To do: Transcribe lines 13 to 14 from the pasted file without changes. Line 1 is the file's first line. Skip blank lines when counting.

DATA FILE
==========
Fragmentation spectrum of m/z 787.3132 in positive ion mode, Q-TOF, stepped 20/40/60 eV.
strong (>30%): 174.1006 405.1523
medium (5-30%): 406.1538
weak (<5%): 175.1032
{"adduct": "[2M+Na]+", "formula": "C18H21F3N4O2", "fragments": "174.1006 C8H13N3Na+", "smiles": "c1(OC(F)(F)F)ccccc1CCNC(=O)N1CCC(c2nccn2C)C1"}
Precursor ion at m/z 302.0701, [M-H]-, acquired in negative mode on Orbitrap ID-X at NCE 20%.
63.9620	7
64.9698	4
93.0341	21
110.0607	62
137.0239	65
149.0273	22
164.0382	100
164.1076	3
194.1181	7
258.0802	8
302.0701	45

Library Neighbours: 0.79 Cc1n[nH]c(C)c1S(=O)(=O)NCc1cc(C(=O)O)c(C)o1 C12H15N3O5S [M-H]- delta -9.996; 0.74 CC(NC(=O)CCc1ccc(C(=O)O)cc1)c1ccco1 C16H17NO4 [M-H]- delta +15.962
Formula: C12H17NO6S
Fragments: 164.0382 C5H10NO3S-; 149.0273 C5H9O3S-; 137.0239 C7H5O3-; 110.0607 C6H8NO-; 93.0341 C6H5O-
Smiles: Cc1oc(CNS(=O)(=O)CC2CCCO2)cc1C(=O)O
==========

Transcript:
164.0382	100
164.1076	3